In the mid 1990s, an anarchistic group of young men and women from the Philadelphia area moved into a rented farmhouse located in Charlottesville, Virginia. The house, dubbed “Big Fun” by its inhabitants, was the setting for what must have been some of the wildest debauchery Charlottesville, Virginia has ever seen.
One of Big Fun’s inhabitants (“The Gus”) began working on a glossary while living in Big Fun. The glossary contained hundreds of entries that documented the words, locations, events and people surrounding Big Fun. Eventually the originally hand-written glossary was converted into a computer document that was printed out and passed around town. In the spring of 1996, The Gus converted his glossary into a website. For 20 years now, The Big Fun Glossary has sat online, largely unchanged. The website is a tribute not only to Big Fun, but also to bad HTML design of the mid-1990s.
In 2007, The Gus took The Big Fun Glossary (the website) and released it as a self-published book titled Concerning Big Fun. That book is the subject of this review.
And when I say that Concerning Big Fun is a copy of the online Big Fun Glossary, I do not meant that figuratively. The book is, for all intents and purposes, a complete text dump of the website, and little reformatting has taken place. For example, all the clickable hyperlinks on the website appear underlined here. The caption on page 233 of the book prompts users to click the photo to enlarge it (I tried — it doesn’t work). The book’s introduction and stories that bookend the glossary itself appear virtually word-for-word as they do on the website. If you purchase Concerning Big Fun in hopes of new Fun-related content, you’ll be disappointed.
Why then, one might ask, should anyone buy a printed copy of the glossary at all? Personally, I bought the book for two reasons. The first is that for twenty years now, I’ve had Big Fun stories and adventures swirling around in my brain, and I thought The Gus deserved $11 for that. The glossary captures a moment in time that most reality shows could only dream of concocting. The other reason I purchased the book is that websites rarely live forever. The Gus mentions enough people by name that I have often feared a single cease-and-desist order from any one of them could take the Big Fun Glossary offline forever. Even if the website someday disappears, I’ll still own a hard copy of the glossary.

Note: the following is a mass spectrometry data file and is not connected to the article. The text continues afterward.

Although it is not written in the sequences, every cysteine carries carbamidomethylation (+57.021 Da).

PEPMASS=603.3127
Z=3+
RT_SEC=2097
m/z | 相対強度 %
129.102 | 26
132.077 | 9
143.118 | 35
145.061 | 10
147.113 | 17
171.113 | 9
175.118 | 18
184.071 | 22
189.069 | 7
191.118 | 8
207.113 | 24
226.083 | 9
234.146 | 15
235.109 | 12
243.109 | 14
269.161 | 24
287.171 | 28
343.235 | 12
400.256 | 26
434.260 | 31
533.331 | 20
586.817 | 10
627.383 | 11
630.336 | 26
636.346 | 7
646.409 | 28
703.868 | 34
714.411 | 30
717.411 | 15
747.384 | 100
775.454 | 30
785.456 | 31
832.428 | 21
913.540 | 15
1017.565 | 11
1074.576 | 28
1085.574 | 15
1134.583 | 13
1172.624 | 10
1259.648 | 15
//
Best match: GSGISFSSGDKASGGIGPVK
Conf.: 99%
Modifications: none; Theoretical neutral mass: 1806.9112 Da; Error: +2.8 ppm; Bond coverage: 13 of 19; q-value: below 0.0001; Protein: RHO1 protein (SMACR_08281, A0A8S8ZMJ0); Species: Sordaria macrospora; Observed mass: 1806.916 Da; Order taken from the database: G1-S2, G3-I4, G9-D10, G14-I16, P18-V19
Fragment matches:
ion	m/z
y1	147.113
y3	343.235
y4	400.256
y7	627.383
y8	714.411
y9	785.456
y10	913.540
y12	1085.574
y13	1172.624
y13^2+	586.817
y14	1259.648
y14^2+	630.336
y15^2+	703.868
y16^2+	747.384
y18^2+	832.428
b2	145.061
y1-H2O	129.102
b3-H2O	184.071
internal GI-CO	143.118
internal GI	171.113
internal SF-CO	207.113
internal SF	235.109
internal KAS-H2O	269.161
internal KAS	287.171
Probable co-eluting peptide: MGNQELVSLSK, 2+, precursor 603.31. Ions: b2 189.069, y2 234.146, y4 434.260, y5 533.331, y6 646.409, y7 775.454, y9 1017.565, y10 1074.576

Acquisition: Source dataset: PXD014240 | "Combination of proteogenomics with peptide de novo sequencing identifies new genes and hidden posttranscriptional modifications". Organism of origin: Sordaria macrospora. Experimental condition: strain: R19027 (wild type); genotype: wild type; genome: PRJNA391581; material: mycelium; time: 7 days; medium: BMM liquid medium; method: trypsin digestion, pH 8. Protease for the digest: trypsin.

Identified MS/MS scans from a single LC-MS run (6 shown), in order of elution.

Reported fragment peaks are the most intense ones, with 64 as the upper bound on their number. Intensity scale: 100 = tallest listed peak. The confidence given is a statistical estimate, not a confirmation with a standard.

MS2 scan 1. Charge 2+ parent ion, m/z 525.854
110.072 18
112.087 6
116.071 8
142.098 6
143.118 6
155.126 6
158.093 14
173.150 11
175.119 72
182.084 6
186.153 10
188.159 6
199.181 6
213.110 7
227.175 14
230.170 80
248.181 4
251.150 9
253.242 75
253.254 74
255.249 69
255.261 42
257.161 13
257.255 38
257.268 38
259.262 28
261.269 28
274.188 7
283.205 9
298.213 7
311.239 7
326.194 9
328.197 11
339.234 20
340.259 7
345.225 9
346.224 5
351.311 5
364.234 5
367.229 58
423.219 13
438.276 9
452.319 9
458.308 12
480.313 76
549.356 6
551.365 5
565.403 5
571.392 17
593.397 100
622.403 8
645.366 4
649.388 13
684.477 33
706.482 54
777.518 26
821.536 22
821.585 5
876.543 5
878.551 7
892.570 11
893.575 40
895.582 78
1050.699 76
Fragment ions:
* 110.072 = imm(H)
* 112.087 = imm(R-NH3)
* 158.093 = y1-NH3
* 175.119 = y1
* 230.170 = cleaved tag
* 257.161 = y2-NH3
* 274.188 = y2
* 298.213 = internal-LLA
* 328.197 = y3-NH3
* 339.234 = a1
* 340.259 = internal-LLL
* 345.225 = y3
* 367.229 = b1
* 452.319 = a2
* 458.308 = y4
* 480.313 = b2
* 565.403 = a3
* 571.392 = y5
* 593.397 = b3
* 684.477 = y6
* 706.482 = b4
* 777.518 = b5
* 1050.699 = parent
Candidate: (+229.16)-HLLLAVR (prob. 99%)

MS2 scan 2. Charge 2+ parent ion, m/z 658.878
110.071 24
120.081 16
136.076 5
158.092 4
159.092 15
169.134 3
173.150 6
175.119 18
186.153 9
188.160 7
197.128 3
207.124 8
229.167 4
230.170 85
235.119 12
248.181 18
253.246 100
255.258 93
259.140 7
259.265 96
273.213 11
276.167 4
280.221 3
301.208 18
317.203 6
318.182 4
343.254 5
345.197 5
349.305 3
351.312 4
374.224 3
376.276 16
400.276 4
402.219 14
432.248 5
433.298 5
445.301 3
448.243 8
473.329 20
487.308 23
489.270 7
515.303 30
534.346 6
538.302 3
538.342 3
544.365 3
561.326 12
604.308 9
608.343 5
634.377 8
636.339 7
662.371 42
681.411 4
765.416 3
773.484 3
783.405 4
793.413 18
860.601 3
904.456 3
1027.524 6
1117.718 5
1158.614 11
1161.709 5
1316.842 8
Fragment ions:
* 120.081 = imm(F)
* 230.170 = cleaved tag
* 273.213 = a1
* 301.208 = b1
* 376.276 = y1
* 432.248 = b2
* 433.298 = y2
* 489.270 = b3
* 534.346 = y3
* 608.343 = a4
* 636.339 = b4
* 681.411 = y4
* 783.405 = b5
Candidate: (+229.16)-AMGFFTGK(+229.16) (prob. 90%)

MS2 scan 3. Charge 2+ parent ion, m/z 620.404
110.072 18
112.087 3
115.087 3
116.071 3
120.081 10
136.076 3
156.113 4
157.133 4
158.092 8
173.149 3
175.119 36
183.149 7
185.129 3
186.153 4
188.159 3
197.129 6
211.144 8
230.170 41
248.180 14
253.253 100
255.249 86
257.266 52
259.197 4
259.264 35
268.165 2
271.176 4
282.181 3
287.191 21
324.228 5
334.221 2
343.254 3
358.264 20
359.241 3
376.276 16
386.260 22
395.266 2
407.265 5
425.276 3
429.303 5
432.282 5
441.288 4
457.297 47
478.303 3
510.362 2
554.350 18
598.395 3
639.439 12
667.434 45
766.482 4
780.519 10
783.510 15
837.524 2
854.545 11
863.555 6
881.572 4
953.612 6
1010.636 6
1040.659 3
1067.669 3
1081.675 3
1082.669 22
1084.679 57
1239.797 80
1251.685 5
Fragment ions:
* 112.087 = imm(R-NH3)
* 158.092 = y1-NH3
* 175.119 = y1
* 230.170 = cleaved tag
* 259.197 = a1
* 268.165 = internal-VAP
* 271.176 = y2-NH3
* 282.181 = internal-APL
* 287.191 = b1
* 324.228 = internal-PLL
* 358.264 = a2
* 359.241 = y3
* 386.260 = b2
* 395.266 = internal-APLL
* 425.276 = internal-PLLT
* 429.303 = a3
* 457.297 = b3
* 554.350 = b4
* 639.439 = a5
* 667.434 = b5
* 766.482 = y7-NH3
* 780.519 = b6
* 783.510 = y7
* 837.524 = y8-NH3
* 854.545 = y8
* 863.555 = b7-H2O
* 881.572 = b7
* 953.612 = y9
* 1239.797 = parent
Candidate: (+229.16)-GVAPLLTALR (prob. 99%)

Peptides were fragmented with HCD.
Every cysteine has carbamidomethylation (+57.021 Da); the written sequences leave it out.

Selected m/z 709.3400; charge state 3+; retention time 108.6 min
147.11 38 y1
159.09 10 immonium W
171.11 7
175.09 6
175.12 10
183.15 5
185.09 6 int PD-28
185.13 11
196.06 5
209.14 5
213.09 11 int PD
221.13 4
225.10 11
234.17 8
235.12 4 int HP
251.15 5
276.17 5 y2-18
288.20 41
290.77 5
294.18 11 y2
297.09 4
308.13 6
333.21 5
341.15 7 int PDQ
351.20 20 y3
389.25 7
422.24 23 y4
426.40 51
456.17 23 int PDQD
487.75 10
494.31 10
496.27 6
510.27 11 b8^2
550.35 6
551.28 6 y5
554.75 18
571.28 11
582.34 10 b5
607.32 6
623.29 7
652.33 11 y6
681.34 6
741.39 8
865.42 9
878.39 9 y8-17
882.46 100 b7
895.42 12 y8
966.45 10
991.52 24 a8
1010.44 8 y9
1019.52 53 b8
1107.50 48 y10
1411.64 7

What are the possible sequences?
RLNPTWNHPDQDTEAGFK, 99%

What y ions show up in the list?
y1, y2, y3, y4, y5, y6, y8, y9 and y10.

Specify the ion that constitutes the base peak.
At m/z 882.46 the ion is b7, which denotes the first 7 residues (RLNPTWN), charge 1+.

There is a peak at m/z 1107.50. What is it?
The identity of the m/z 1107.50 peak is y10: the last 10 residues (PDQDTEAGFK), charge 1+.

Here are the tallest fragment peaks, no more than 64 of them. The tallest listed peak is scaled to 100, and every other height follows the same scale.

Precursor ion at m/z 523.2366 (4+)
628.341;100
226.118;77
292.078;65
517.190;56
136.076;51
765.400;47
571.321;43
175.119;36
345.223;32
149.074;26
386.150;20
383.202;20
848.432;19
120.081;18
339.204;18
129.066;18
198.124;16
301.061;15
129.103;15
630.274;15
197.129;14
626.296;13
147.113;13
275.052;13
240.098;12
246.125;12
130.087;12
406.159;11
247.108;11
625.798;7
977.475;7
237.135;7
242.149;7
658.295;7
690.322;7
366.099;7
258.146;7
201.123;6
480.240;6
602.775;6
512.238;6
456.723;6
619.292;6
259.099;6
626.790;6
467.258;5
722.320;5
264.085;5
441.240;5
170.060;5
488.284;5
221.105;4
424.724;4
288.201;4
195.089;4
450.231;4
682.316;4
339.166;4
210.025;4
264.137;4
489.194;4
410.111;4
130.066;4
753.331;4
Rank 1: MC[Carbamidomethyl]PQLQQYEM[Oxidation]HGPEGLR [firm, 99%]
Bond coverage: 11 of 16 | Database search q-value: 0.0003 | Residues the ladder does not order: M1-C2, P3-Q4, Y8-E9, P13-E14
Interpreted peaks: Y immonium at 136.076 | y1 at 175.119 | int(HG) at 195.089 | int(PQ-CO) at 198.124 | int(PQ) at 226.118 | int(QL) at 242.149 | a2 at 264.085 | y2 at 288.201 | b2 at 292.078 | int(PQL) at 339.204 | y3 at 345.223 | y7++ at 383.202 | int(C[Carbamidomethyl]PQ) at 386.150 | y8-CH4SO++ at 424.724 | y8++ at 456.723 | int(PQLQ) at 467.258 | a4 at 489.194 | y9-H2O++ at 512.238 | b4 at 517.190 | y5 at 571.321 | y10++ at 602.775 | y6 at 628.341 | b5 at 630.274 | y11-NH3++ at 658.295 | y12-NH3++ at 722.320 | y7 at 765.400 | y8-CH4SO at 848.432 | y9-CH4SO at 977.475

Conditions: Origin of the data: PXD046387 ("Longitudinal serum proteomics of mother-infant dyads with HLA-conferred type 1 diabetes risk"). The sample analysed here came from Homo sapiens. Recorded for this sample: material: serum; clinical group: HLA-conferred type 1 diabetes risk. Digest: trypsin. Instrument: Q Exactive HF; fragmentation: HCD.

The glossary portion of the book alone runs 185 pages, and like most glossaries, is presented alphabetically. For those experiencing Big Fun for the first time, that means you’ll be reading references to events and people’s names before you know who they are. The website solves that problem to an extent by visitors to jump around using hyperlinks, but it doesn’t work as well on paper.
Given enough time with the glossary, readers will uncover a situation not unlike MTV’s “The Real World” … that is, if the denizens from that show were placed in a house that ended up without running water and/or electricity, and spent their spare time abusing everything from cough syrup to heroin while spray painting everything in sight, collecting doll heads, and mummifying cats. I would have loved to have been a fly on the wall during the height of Big Fun, although I can tell you I wouldn’t have lasted one night in the place. As I once said in a blog post about Big Fun, “I am sure the thought of living in such squalor sounds like much more fun than it really was — and, by the time you get to the end of the glossary it doesn’t even sound like that much fun. Fantastic romanticism, perhaps.”
What can I say to get you to buy this book? I cannot honestly say that reading about Big Fun was more fun on paper than it is on the website; in fact, the underlined words and passages in the book are a constant reminder that online these are hyperlinks I could be clicking to jump around. And, seeing as though Big Fun (the website) is still online, it’s hard to justify the purchase of a paper copy. That being said, I would urge you to check out the Big Fun website and, if you find yourself enthralled with the story the way I did, buy a copy of Concerning Big Fun and consider it a donation to The Gus for all the effort and work he put into capturing these stories.